I'd love to see us use "(the) Bedrock editions", and to link only [[Bedrock]] (i.e. not [[Bedrock edition]]s) to emphasize even more that it's not a single edition. However, it's been done this way so long that I think Bedrock Edition already has a firmly entrenched meaning in the public mind, and we should be cautious about how far we deviate from how the public conceives it (even though it was the wiki, more than anything else, that planted the seed). I don't claim to have the answer to that, I'm just suggesting that we should consider it as a factor. – Auldrick (talk · contribs) 15:04, 5 November 2018 (UTC)
Well, eventually people get used to change. Most people don't call poppies "roses" anymore for instance. – Jack McKalling [ Talk Contrib ] 15:08, 5 November 2018 (UTC)
I believe that even if it goes against the public grain to a degree, it is still proper that the wiki be a force that corrects misconceptions in whatever way. – Sealbudsman talk | contribs 18:50, 5 November 2018 (UTC)
I think you have the right idea. Perhaps even the article should be called Bedrock editions, which would more reflect its multiple nature. – Sealbudsman talk | contribs 18:50, 5 November 2018 (UTC)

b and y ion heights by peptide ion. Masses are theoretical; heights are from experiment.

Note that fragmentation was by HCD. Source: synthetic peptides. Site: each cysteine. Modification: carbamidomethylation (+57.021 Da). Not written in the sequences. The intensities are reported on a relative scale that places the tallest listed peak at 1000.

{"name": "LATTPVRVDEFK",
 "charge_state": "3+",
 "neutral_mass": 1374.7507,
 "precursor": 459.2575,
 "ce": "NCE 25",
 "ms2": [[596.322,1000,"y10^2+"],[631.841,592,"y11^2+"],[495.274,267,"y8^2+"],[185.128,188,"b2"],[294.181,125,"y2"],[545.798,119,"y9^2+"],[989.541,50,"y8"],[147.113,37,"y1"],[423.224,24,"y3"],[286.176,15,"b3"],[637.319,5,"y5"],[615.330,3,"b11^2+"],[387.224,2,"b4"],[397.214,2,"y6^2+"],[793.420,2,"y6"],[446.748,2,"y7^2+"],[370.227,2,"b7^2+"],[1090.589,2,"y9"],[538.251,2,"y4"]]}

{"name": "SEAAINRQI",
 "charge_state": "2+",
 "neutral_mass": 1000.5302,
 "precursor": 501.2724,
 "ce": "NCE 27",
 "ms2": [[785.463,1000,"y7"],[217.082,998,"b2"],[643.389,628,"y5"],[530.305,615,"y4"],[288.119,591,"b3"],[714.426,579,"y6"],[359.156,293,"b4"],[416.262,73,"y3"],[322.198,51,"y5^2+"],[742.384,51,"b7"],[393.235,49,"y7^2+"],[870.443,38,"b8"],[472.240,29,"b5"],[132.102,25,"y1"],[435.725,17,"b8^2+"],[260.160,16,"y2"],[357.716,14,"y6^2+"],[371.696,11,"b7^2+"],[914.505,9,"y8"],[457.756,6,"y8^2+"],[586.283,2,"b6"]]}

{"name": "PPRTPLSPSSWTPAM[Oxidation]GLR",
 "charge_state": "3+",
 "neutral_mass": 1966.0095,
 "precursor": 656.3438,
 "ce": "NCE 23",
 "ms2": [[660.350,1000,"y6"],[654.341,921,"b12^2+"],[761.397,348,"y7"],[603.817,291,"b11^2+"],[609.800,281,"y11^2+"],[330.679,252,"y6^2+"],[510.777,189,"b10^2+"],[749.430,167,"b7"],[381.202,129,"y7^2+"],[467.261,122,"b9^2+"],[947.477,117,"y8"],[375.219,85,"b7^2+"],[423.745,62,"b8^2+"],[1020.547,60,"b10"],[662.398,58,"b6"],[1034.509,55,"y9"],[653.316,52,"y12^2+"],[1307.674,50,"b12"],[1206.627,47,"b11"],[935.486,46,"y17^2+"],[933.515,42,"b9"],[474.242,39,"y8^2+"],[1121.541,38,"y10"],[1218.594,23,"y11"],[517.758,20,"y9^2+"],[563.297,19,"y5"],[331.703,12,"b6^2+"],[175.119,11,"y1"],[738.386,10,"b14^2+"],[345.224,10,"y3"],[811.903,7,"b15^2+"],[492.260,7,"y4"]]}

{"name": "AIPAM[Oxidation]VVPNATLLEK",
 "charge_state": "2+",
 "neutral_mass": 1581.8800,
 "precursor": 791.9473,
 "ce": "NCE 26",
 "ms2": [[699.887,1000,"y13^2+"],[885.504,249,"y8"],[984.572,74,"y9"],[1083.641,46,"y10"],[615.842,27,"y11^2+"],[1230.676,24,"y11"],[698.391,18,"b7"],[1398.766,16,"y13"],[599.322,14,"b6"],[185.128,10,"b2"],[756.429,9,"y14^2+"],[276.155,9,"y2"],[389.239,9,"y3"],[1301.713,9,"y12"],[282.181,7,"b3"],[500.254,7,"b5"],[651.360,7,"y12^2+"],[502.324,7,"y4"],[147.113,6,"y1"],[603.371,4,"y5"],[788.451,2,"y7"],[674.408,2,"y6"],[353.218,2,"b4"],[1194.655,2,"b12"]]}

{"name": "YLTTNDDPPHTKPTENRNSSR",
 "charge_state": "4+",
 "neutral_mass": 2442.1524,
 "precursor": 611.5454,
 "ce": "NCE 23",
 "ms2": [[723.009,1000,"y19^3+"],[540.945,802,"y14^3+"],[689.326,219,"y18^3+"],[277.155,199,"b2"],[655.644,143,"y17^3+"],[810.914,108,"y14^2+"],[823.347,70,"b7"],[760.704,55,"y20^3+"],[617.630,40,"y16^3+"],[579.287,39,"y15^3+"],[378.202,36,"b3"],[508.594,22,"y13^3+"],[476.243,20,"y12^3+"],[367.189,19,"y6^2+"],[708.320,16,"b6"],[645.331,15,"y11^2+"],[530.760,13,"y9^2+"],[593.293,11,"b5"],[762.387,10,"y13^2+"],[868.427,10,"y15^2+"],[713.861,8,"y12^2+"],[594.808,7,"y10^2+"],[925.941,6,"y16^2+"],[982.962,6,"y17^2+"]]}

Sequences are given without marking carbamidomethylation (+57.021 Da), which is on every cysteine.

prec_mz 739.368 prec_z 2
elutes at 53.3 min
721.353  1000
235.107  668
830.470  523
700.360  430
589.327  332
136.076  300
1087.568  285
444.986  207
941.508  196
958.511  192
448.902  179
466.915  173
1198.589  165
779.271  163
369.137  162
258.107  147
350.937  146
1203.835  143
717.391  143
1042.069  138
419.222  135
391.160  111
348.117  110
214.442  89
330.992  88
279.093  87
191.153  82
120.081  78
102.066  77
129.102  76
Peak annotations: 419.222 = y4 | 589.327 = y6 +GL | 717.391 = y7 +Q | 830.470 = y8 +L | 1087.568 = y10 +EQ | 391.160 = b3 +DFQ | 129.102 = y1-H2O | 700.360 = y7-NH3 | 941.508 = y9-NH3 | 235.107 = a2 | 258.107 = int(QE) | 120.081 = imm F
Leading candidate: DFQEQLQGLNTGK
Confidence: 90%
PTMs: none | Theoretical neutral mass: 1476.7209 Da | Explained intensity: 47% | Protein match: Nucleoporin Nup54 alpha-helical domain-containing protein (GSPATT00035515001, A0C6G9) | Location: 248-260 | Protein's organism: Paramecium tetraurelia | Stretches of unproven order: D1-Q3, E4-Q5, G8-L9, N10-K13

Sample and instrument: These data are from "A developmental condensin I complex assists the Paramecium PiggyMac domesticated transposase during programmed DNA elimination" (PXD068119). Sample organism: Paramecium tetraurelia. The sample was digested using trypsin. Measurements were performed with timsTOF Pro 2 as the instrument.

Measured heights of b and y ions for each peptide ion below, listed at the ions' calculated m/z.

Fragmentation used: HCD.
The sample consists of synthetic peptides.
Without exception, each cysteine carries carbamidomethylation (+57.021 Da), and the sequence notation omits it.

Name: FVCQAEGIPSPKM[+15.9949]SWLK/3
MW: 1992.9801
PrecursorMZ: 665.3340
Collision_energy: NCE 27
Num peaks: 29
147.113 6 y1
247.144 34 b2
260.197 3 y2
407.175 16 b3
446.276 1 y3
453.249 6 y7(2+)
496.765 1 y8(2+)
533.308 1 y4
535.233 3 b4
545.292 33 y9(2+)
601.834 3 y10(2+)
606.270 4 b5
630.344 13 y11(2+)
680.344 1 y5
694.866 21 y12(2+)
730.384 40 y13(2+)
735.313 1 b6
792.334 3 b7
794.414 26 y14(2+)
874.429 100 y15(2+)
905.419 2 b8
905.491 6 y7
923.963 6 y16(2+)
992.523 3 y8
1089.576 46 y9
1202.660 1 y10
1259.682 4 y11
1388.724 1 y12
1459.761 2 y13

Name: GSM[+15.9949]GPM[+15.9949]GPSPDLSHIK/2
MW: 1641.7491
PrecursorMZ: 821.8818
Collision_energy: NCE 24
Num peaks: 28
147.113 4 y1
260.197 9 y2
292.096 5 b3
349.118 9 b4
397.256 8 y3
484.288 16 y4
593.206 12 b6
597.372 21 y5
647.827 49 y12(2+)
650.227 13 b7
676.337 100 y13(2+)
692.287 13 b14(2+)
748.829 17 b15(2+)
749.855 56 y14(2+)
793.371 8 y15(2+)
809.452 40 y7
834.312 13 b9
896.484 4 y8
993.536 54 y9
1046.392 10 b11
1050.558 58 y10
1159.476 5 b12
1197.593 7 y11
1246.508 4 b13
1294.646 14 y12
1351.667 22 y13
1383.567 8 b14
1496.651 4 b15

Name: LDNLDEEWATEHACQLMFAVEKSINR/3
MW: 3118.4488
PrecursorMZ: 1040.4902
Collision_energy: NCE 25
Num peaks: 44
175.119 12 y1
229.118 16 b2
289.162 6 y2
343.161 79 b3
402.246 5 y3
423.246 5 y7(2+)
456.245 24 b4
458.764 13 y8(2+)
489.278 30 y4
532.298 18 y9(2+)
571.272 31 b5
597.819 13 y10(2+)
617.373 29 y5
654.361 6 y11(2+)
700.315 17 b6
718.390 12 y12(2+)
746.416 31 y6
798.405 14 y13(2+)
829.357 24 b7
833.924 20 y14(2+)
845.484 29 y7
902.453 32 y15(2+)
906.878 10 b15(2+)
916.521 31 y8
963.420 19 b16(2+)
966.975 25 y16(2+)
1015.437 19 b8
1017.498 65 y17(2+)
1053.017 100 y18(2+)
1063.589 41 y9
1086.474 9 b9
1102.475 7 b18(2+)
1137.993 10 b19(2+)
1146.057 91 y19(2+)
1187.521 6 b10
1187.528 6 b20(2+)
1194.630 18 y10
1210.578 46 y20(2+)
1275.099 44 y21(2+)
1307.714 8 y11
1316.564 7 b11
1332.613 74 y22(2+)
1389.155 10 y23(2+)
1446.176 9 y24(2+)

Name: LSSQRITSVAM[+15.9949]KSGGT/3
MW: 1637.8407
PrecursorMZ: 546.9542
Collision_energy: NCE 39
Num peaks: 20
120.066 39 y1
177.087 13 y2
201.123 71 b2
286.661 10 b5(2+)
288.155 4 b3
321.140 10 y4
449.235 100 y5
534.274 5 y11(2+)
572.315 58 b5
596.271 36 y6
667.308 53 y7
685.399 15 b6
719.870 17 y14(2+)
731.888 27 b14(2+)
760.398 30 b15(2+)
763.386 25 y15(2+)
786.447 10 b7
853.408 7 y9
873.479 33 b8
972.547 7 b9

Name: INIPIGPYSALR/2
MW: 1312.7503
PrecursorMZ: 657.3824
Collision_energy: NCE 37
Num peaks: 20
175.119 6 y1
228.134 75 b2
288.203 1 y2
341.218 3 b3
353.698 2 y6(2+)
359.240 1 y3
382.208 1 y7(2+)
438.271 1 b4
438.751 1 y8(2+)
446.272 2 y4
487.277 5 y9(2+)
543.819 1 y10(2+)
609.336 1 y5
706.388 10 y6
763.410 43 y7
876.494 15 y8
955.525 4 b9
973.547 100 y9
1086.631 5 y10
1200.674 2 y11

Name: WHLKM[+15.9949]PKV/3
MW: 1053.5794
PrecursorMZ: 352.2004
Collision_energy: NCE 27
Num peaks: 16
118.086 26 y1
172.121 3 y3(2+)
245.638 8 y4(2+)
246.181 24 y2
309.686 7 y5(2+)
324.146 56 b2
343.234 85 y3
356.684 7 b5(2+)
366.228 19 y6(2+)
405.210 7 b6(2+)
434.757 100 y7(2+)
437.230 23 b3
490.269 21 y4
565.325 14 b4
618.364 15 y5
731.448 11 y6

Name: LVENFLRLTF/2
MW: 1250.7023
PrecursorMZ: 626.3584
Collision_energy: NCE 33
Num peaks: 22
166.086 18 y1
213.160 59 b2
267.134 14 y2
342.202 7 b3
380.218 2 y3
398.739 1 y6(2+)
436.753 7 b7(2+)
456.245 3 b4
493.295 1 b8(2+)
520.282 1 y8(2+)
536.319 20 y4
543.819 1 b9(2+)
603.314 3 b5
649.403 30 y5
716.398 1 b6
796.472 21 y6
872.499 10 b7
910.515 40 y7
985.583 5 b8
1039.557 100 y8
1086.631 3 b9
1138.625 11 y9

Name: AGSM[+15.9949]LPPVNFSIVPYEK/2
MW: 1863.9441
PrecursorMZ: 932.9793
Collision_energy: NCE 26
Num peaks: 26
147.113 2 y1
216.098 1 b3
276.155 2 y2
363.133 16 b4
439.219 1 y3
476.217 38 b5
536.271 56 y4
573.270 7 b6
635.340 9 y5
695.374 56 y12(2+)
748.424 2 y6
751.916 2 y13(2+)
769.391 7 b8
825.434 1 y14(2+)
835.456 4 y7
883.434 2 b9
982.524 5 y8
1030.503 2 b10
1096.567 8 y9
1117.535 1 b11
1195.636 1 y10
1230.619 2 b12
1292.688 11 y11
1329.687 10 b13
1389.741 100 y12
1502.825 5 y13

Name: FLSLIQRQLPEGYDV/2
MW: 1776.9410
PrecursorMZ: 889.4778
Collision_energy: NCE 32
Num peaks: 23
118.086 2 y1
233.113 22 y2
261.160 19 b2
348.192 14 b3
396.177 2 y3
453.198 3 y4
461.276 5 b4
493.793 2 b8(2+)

I  Support this proposal; as you said, it's not 1 version, but several, it's not an edition but a codebase, so bedrock editions makes much more sense.
Also seeing the lack of activity, I feel like this idea could be started, but I'd wait until other admins agree with me here. FVbico (talk) 14:40, 7 March 2019 (UTC)
Lack of replies is just sad. Madminecrafter12 and AttemptToCallNil do you agree we can start this solution?
Let's do it. --AttemptToCallNil (report bug, view backtrace) 20:25, 20 May 2019 (UTC)
Can I assume, given that we're on the Style Guide talk page, that this includes explicit instructions to be added to the Guide? – Auldrick (talk · contribs) 20:29, 20 May 2019 (UTC)